ALBANY, NY — A comprehensive bill to allow medical marijuana in New York passed a key House committee on Tuesday with strong bi-partisan support.
The Assembly Health Committee voted 20-4 to advance the bill, , Assembly Bill 6357, also known as the Compassionate Care Act. The bill will now be considered by the Assembly Codes Committee before advancing to the full Assembly for a vote.
“The Compassionate Care Act is needed even with Governor Cuomo’s Executive action on medical marijuana.” Assembly Health Chair Richard N. Gottfried, author of the bill, said Tuesday.
“The Legislature needs to enact legislation this session that is more comprehensive,” Gottfried added. ”With the advantage of 20 states and the District of Columbia having gone before us, the Compassionate Care Act incorporates lessons learned and best practices from those states.”
The Compassionate Care Act would allow practitioners to certify patients with serious, debilitating illnesses to be able to use medical marijuana to relieve their symptoms. Patients or their caregivers could possess up to 2 ½ ounces. Medical marijuana would be available through state-registered non-profit dispensaries, with a closely monitored seed-to-sale tracking system implemented statewide.
The New York State legislature has been considering medical marijuana legislation every year since 1997, and the Compassionate Care Act has passed the Assembly four times, most recently in 2013. The Senate has never brought the bill to the floor for a vote.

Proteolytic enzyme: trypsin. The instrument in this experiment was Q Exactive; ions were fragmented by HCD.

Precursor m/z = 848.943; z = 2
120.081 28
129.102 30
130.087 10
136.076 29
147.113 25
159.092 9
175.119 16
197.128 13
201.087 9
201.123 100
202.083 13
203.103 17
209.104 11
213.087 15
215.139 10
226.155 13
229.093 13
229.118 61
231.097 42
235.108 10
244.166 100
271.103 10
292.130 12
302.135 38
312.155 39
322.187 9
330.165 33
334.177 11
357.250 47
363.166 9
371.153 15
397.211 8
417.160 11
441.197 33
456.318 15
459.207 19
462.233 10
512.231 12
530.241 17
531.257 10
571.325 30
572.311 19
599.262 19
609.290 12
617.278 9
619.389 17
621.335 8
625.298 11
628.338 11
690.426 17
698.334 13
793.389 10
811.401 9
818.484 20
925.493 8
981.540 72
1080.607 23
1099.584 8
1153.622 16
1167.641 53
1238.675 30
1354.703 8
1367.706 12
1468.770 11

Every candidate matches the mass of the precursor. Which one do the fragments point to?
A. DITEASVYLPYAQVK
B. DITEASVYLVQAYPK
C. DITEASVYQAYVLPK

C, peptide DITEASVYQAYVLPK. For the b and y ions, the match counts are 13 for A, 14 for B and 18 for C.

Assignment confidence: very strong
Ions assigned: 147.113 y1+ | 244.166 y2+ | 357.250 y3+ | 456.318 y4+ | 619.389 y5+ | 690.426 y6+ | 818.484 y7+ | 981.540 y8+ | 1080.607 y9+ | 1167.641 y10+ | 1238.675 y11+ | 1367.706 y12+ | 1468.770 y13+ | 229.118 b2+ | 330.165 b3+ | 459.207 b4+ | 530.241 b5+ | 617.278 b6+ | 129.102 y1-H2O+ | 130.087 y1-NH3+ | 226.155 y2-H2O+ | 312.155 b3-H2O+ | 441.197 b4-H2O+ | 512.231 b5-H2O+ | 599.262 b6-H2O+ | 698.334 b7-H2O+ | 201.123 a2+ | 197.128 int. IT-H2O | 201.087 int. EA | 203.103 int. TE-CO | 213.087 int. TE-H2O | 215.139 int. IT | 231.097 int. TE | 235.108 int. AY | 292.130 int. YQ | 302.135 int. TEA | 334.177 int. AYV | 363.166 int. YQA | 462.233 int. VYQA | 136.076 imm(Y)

Advocates hope that Gov. Andrew Cuomo’s recent executive order authorizing an extremely limited medical marijuana program in the state pushes the Senate to take action on the Compassionate Care Act in 2014.
“Though we are deeply appreciative of the Governor’s move to support medical cannabis, reviving the 1980 Olivieri law is unlikely to be sufficient to address the issues patients face in 2014 – and thus the legislature still needs to act,” said Holly Anderson, director of the Breast Cancer Coalition of Rochester.
“Critically and chronically ill New Yorkers need a comprehensive bill for relief, namely the Compassionate Care Act, to be passed in the Senate during this 2014 legislative session,” said Nancy Rivera, a four-time cancer survivor from Troy, NY. “We must not and should not have to wait any longer for a medical marijuana system to be put in place in our state, and we shouldn’t have to wait to find out if a limited program which is over 30 years old can be made to work. New Yorkers will work. The Senate should immediately pass the Compassionate Care Act.”
Critical questions about the Gov. Cuomo’s proposed program remain unanswered, including which patients will be eligible for the program, and where the supply of medical marijuana for the program will originate.
Administration officials have suggested they would obtain marijuana from the federal government or from supplies seized by law enforcement, but those options, while specifically outlined in the 1980 Olivieri law, are both unlikely and pose significant safety risks to patients.
A third of Americans now live in one of the 20 state where medical marijuana is legal, and a Siena College Poll last May found that 82% of New Yorkers — including 81% of both Republicans and Democrats — support medical marijuana.
The Compassionate Care Act has state-wide support from healthcare providers and organizations, such as the New York State Nurses Association, the Collaborative for Palliative Care, GMHC, New York State Pharmacists Society, the New York State Psychological Association,and the Hospice and Palliative Care Association of New York. NY Physicians for Compassionate Care, a group representing more than 600 New York physicians, also support the bill.
Cuomo administration officials told advocates the Governor would “consider” the Compassionate Care Act once the legislature sends it to his desk.